take some, give some, to melt into each other said Rabindranath too (Mohabahu Brahmaputra)
Hazarika was constantly conflicted between his cosmopolitan moorings and his provincial concerns.
There was a constant attempt to reconcile with the sub-nationalistic demands of the Assamese youth that his songs legitimised ‘dictates of Lachit’ (Lachit Borphukan was a venerated war hero and general in the Ahom kingdom, who was often projected as a symbol of Assamese pride) to that of accepting the multicultural realities of changing Assam – one of his songs said “those who have come from afar and have called the land of the Luit mother are the neo-Assamese.”
These apparent contradictions are bewildering at times. But the minstrel was after all a romantic, who once lamented the breakup of Assam and the growing divisions amongst the ‘seven sisters’ by reminiscing the ‘past’: “Mother, we are seven sisters who once played together in the sunny sands of the river Luit.”
Extreme social fragmentations around linguistic identities had emerged as a social reality even in the hey days of his singing life. The jajabor was aware of the need to break out of this straightjacket. His substantial foray into Bangla and Hindi during the peak of his creative years brought out the best of his genius. It was a sublime musical transcendence of time and space when the sighs of Piyoli Phukan, the first anti-colonial martyr of Assam in the song ‘Buku hom hom kore,’ found its melancholy echo in the poignant bemoaning of a Rajasthani Rudaali in ‘Dil hum hum kare’.
Coming back to the question of the continuing charm and relevance of his music, Hazarika also lives on through the kaleidoscopic genius of his songs. His music was a lyrical foray into the different hues of what Assam is and was made of. The songs of the balladeer continue to be some of the exhaustive references to the geography and folk culture of Assam.
His wide range of songs beautifully covered the life stories of Nepali settlers living in the many islands of Brahmaputra, looked into the sweet romance in the everyday life of the river-based Mishing tribe and the bittersweet innuendoes in the daily lives of adivasis/tea tribes engaged in tea gardens.
Undeniably, there was an element of romanticisation and naivety here along with an element of commodification. We see traces of the same when he sang songs of optimism regarding marriages across castes in Assam and about a harmonious past between Muslims and Hindus. After all, the divisions in the Assamese society became much more entrenched right under his nose.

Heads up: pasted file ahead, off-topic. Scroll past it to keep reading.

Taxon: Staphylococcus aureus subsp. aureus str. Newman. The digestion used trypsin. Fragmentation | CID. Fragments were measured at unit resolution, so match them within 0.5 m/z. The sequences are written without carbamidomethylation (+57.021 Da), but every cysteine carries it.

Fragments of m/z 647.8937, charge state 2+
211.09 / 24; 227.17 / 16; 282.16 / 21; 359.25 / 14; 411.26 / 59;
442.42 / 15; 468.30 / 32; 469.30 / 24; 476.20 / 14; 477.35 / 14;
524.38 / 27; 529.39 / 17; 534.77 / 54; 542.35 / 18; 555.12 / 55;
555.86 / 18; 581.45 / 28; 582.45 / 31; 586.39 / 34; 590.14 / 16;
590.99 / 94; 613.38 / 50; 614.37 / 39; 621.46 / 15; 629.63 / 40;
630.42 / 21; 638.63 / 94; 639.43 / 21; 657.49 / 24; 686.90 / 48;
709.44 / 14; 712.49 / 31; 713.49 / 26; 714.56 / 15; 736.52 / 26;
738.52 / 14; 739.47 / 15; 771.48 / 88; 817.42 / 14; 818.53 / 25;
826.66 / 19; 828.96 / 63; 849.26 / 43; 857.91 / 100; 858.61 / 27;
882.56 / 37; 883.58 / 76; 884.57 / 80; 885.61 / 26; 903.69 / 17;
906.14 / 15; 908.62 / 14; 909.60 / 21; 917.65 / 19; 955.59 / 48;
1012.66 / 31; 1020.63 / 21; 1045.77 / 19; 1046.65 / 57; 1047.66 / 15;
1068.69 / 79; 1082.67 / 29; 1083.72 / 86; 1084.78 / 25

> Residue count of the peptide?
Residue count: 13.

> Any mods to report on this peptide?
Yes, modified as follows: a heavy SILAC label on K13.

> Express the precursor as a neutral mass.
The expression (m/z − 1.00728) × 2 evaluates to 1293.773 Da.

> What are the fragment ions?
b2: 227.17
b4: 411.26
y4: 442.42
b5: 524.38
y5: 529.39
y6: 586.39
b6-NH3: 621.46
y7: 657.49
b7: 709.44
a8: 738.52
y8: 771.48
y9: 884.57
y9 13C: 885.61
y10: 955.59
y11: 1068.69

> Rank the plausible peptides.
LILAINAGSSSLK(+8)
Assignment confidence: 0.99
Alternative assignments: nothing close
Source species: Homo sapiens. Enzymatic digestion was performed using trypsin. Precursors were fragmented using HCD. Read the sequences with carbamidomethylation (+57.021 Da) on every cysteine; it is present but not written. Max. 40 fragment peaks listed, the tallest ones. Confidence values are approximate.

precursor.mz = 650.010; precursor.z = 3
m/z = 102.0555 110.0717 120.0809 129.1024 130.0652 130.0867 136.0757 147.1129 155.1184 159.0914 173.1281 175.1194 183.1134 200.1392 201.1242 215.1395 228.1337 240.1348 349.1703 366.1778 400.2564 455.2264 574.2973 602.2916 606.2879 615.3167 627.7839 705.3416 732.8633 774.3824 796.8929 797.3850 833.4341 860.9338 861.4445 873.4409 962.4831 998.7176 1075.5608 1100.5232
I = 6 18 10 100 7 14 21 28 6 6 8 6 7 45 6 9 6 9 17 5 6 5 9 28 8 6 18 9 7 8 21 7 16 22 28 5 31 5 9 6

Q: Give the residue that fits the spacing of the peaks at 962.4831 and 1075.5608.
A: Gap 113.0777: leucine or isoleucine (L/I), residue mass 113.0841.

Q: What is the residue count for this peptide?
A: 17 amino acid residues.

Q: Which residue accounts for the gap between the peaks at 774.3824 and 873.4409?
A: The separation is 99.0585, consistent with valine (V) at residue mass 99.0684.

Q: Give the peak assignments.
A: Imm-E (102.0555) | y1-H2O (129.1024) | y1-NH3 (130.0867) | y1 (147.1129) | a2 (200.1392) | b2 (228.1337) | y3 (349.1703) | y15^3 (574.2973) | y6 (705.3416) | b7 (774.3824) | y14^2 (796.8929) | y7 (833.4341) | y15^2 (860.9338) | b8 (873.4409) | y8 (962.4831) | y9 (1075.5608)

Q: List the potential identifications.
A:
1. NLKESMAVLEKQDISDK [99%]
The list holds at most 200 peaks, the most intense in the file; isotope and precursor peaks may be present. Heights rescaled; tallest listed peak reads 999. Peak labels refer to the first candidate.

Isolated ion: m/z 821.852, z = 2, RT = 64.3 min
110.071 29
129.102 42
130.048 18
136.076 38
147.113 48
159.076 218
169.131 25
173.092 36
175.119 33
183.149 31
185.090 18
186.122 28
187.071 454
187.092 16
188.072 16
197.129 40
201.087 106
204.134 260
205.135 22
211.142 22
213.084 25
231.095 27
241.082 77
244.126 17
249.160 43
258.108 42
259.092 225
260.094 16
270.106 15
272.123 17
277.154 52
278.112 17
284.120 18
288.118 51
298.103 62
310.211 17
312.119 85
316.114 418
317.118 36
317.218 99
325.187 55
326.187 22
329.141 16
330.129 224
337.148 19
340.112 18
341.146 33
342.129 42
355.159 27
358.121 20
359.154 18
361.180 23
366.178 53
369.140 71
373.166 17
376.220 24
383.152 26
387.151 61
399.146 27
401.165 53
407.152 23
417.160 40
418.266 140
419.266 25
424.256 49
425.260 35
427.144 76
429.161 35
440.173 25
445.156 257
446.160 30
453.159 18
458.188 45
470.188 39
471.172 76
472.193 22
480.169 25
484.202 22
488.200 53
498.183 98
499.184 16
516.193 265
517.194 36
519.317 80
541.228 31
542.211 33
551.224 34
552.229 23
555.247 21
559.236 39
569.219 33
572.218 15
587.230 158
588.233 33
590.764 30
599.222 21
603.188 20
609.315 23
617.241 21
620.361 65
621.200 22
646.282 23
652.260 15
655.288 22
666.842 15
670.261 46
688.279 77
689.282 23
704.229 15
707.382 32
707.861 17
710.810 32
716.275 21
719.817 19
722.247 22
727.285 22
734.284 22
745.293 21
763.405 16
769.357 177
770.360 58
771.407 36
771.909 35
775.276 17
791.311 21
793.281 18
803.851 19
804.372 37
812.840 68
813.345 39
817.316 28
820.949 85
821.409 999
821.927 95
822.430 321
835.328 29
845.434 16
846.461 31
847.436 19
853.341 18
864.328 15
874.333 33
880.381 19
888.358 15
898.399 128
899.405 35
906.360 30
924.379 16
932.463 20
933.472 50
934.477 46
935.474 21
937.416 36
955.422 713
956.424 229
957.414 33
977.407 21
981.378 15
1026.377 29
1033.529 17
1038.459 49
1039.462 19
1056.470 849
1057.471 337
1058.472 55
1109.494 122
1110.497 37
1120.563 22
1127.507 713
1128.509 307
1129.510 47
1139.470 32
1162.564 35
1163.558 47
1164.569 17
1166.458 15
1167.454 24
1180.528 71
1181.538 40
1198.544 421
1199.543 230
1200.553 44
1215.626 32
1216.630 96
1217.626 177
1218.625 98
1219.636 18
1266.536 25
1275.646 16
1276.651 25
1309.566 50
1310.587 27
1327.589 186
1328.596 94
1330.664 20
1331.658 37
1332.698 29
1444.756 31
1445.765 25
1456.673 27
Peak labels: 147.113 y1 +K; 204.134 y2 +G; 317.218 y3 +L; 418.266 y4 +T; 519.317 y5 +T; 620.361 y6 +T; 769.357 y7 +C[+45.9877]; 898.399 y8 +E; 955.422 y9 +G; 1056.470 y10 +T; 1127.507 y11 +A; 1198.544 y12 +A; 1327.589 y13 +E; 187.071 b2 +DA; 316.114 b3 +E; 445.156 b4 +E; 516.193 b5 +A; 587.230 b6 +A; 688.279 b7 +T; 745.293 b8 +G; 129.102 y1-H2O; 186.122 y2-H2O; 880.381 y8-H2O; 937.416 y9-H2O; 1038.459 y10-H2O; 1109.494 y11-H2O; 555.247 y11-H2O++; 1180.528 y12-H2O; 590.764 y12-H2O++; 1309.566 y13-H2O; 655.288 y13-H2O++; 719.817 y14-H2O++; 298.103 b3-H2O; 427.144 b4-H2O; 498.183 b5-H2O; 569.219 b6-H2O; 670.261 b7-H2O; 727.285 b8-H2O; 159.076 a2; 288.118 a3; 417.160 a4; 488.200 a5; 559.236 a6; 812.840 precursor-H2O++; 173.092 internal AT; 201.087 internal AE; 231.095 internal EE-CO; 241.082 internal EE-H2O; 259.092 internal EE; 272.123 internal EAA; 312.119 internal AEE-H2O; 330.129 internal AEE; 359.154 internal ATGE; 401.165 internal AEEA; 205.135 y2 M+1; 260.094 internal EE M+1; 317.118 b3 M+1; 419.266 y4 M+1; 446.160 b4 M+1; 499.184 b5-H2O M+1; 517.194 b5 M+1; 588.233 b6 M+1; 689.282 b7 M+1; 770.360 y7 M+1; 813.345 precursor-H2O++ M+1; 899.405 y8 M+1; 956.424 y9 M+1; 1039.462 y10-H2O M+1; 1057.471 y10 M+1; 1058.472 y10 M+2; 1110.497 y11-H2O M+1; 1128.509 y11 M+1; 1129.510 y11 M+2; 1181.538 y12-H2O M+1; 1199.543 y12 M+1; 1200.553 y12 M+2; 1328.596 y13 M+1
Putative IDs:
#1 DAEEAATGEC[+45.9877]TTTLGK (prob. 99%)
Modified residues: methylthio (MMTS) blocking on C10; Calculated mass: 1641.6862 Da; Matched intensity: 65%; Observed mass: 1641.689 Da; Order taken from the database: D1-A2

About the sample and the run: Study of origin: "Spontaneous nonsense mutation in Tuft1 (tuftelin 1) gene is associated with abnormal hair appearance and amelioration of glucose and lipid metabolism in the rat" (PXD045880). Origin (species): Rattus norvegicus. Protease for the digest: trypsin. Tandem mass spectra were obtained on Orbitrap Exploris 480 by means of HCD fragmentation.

However, it is also important to understand the way his songs worked as an expansion of the Assamese cultural grammar. Hazarika opened up new cultural lexicons for looking at his surroundings to entire generations of people in Assam and beyond. His songs were tools for understanding the many ethnic lifeworlds one saw around oneself in multi-ethnic habitats like Assam.
By doing it, Hazarika moved to the space that was outside the cartographic frames of borders and boundaries. He rose above the binaries of inside and outside. His was the sole voice that musically crossed over the fault lines across eastern India and beyond, including Bangladesh. He was the bagpiper who helped this vast borderland connect through shared aesthetics, superseding the colonial demarcations.
Despite Hazarika, Assam went down a path of fragmentation, not only physical, but also emotional. Brutalities amongst men at an ever growing scale is being unleashed in the entire region. His is a voice that is needed now more than ever. His music could not stop all ethnic carnages before, but it healed. Healing is powerful and sometimes empowering as well. If collectives are about shared experiences, Hazarika remains one of the few shared cultural experiences for the people of Assam across ethnic groups. A symbol of harmony that had emerged from the lived experiences of people, the ‘voices from below.’ His was a voice carried forth by common people, “people carrying the palki of the big people through the zigzag roads, shedding their sweats on the ground” (Dola he dola’).
Bhupen da’s shifting political positions in his later years was a disappointment to many. The balladeer who once sang, “I swam countless, yet not fatigued, in the confluence of oceans,” seemed to have been snubbed by the cultural politics in the state in his later days.
It is extremely significant that a gigantic cultural phenomenon like him was rejected when he contested elections from the platform of Bhartiya Janta Party, which was at the time largely seen as a party with ‘closed notions of identity’ in Assam. It paradoxically reflected the very strength of ideas of openness and harmony that his songs had been spreading. In his own defeat, Hazarika was a winner.
The Assam he sang passionately about was not an ‘Axom’ in an exclusive territorial sense, just as the ‘Axomiya’ in his songs was not a closed identity. Renewed scrutiny of his songs keeps the different possibilities alive. Can we take his constant reference to the river life – to his Burha luit – to mean that he was his hinting at building coalition of larger identities around nature? If the idea of Assam and India his songs refer to has to be placed beyond and beside the spatial and chimerical identities of our times? This element of eternal hope is the final and most valuable legacy of the bard of the Brahmaputra.
Kaustubh Deka is a Delhi-based academic and writer.